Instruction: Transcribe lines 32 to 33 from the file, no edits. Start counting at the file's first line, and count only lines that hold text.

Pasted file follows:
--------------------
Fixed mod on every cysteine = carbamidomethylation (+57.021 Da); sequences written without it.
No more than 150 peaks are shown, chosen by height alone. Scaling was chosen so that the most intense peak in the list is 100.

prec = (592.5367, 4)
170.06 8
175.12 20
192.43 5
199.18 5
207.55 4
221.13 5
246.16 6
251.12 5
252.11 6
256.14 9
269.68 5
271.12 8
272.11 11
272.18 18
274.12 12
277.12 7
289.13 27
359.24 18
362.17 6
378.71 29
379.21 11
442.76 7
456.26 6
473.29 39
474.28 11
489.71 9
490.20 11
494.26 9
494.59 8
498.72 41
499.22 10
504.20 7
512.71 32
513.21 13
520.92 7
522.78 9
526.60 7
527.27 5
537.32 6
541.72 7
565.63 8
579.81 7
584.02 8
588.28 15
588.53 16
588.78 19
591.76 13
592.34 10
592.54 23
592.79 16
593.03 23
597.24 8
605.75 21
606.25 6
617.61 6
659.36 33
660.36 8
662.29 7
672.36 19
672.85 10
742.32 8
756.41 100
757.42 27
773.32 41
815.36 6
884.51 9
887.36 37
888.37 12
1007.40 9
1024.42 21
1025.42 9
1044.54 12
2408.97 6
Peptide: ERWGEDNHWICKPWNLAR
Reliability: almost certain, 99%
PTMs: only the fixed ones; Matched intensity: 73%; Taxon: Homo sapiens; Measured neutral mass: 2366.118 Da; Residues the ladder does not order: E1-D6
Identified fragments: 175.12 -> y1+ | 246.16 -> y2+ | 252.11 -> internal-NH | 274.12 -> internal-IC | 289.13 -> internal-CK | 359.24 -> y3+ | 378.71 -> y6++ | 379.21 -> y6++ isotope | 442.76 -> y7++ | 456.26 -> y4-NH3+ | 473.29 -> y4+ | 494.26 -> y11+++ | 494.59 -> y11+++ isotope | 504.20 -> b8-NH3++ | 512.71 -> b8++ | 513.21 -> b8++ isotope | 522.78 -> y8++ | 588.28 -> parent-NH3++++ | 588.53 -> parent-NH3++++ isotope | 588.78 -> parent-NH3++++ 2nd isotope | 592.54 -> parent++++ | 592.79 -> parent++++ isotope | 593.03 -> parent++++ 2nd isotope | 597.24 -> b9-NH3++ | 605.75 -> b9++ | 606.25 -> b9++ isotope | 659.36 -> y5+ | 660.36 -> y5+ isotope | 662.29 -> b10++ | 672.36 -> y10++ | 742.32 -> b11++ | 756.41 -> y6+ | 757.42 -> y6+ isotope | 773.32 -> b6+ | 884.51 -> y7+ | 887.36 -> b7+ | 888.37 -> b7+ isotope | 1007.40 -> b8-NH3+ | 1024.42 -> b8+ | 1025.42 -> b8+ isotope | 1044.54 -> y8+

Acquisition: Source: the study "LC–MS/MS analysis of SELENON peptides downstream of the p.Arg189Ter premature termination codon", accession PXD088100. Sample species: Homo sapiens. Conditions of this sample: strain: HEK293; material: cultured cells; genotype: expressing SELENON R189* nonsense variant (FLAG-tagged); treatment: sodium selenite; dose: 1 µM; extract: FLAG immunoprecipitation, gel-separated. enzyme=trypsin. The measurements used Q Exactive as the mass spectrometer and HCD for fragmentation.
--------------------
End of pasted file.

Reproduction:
494.59 8
498.72 41